Today is a grieving day.

I’ve never been very good at grieving. It’s one of those things that you can’t really practice until you need it, and when you need it, boy you better get it right.


The first time I grieved was for my grandfather. I was with him the week before I started at business school. He was hollowed out. Cancer had emptied his strength, his voice, his pride. I helped carry him to the bathroom. I remember vividly, on the way back one trip, he pushed us away from him so he could take the last three or four steps to his bed. He didn’t make it. Two of us had to help him off the floor and into bed.

I got the call on the first day of classes. I told myself to be stoic, to support my mother and my cousins. I blocked out, remained neutral.

For a month after, I, too, was hollowed out. I would open a textbook to do readings, spend two and a half hours reading the same paragraph over and over. Close the book. I skipped mandatory study sessions. I was one missed class away from failing out. I was a zombie, present but not processing.


The last time I grieved was for Pittsburgh. It was a different kind of grief, boiling hot and bitter, like oversteeped tea. I wanted to fight somebody. Grief is easier with an enemy to blame, so much so that people will make enemies out of bystanders to comfort themselves. They will lash out at family or friends or caregivers for ginned up failings so that they don’t have to face the truth: the world will bring you grief by the truckload, it will take away and take away and take away and unlike a person it is impossible to fight. It’s preposterous, to try to fight back at the grief the world visits upon you. It would be like karate kicking a tsunami.


The deepest time I grieved was a year ago today. In the Jewish tradition, you do not unveil the tombstone until one year from the day of the death. I wish I had some words of wisdom to say about that tradition, but I have a sneaking suspicion it exists because bodies must be disposed of immediately and masonry takes a little longer.

I am practicing traditions today. I lit a Yahrtzeit candle. Why? I don’t know. Mostly I’m throwing shit at a wall to see what sticks.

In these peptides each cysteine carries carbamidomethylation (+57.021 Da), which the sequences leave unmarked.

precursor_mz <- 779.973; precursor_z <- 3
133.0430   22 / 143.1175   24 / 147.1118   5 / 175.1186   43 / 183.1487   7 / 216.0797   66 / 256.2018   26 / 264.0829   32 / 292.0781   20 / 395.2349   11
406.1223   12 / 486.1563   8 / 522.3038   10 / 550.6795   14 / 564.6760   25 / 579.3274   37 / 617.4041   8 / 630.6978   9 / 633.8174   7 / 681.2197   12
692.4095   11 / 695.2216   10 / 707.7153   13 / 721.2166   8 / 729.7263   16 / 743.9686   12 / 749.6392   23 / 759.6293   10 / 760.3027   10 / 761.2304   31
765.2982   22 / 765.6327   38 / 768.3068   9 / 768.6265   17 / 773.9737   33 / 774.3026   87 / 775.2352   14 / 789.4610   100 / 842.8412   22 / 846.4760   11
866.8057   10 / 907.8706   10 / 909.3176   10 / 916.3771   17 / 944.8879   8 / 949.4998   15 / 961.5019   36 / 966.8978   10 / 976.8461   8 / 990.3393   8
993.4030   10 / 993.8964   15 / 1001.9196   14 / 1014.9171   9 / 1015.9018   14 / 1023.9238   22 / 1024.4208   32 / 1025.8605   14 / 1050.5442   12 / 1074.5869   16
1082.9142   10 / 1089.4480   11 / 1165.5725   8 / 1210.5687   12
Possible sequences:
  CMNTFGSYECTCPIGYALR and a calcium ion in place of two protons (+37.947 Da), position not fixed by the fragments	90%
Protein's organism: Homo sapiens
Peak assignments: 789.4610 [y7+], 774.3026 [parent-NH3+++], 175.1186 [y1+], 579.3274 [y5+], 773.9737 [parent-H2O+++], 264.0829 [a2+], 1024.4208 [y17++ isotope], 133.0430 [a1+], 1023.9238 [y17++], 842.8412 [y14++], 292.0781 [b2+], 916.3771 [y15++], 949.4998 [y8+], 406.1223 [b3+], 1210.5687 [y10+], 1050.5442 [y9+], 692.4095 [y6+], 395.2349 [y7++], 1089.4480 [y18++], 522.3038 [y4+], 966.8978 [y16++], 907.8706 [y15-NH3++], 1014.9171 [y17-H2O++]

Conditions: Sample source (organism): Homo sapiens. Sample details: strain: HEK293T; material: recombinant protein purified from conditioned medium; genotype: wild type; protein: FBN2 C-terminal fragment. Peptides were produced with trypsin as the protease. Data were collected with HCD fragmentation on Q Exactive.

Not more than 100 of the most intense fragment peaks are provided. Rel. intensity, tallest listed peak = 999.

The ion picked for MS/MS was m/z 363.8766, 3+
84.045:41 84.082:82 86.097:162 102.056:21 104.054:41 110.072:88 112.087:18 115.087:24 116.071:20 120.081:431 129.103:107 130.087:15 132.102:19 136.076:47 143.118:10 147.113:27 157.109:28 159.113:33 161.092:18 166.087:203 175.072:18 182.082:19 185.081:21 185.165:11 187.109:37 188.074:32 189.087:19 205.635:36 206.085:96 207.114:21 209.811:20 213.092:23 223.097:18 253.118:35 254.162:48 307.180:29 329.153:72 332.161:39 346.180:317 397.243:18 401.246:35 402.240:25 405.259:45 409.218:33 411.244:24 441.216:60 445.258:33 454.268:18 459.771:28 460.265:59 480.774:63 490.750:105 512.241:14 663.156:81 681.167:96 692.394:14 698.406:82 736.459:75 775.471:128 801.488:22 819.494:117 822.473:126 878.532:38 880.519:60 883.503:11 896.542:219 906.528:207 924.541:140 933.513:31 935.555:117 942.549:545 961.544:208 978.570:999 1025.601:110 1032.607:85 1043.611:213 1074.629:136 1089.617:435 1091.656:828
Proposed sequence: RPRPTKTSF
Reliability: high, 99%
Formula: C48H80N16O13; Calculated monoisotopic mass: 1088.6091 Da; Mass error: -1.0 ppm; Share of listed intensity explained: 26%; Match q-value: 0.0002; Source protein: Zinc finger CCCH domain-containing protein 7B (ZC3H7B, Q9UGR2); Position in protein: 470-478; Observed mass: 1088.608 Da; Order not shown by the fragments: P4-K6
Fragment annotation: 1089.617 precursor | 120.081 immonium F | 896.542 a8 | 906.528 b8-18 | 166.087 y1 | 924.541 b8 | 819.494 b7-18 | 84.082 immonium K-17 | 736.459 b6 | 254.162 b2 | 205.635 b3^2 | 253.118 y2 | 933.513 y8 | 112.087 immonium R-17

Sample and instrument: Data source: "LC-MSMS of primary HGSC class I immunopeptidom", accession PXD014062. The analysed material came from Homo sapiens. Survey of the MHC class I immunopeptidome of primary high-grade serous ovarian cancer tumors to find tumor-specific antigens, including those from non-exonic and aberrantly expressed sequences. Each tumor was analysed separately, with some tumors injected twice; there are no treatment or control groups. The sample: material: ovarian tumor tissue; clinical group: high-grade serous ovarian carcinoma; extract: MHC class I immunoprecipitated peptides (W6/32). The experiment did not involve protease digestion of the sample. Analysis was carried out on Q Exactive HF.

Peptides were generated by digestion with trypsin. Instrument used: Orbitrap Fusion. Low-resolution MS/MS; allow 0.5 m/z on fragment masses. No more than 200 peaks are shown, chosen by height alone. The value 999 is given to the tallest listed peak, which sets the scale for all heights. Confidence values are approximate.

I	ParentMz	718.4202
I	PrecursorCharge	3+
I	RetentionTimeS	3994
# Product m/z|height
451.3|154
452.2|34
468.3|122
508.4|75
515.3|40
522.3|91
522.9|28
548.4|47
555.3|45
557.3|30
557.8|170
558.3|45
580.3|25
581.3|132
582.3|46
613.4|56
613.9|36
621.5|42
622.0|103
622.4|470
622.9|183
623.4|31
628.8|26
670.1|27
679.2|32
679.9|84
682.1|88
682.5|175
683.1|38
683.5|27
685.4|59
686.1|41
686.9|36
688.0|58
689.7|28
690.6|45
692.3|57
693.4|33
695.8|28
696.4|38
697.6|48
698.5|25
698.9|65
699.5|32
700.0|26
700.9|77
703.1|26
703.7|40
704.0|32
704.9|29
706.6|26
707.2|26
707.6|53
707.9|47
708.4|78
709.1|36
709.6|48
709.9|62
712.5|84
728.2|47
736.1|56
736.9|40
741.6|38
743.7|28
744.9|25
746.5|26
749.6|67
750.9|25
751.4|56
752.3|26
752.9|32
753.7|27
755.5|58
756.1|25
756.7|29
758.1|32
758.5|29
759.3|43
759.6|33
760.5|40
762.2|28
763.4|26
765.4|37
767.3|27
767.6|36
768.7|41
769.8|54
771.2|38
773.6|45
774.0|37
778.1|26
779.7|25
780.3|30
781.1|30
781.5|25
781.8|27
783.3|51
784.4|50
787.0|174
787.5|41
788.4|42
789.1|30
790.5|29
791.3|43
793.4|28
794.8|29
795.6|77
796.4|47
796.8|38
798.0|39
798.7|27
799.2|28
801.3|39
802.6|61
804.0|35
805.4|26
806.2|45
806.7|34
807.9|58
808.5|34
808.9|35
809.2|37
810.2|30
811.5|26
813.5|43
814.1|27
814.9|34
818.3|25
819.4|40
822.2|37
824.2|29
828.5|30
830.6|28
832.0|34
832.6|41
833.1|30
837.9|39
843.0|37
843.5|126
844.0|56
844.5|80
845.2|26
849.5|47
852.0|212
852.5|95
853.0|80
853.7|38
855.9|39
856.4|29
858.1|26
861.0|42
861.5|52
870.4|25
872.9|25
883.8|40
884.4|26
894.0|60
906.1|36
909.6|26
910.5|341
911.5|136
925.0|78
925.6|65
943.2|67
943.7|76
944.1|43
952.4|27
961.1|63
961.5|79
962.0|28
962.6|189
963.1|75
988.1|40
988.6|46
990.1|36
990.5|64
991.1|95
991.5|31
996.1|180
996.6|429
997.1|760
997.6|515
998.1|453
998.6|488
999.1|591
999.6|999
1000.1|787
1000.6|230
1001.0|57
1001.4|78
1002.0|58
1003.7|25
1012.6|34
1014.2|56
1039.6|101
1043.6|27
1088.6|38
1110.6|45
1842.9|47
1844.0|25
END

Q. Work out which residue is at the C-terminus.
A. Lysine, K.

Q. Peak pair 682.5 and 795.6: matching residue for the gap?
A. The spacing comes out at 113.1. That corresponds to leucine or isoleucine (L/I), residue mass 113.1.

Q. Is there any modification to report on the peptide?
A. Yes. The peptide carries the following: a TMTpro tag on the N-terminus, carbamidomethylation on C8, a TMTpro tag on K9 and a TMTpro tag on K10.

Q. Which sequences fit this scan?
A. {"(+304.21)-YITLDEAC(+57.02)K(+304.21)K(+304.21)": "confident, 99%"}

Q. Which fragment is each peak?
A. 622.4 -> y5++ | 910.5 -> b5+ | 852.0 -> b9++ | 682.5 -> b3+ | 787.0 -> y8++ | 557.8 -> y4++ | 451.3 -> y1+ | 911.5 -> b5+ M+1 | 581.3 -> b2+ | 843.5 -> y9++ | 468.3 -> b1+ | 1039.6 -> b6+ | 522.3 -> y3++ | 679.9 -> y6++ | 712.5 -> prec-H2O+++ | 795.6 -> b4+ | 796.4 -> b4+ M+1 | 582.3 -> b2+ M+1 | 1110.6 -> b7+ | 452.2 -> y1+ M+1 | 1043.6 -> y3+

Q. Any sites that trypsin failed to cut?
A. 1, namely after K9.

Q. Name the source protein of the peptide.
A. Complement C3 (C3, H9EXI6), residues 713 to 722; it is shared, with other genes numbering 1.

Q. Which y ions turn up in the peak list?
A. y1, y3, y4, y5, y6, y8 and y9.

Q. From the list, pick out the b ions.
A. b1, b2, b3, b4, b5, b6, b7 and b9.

There is an image I get in my head of that day. I know the technical term for this: obsession. A persistent, unwanted thought. I get them when I am anxious, of something terrible happening, and when my grief is pressed upon, I get the image of the veterinarian poking a finger into my dog’s eye to check that he was non-responsive, that the drugs that rendered him inert had taken hold. And I hate him for it.

I hate the clinical, dry, businesslike nature of that gesture. It feels like an imposition into my family’s grief. I hate that this memory, above all other memories, is the one that comes back to me.

Is this what the traditions are for? To fend off the dryness, the clinical nature of disposing of the dead?


My grief has been pressed upon a lot recently. I have dipped my first timid toes in the water again, fostering a dog that needs a temporary home. She is sweet and loving and gentle. Like he was. And that part of my heart that he occupied is being intruded upon, and I love her, and I hate it. I am not ready to till the soil where he is buried.


To love is to become a part of an “us,” to be greater than yourself. Grief, then, is phantom-limb syndrome. The pieces of us that go missing can never be replaced. Everything thereafter is just prostheses. And, yes, we can love again, and we can grow another “us.” But the things we lose stay lost.


There is no literal soil on which to put a gravestone. So I have put a marker as close to where he lies as I can. It is my effort to keep a little piece of him with me, to override this obsession of the moment of loss with a remembrance of joy and love.


RIP Kazak, the Hound of Space.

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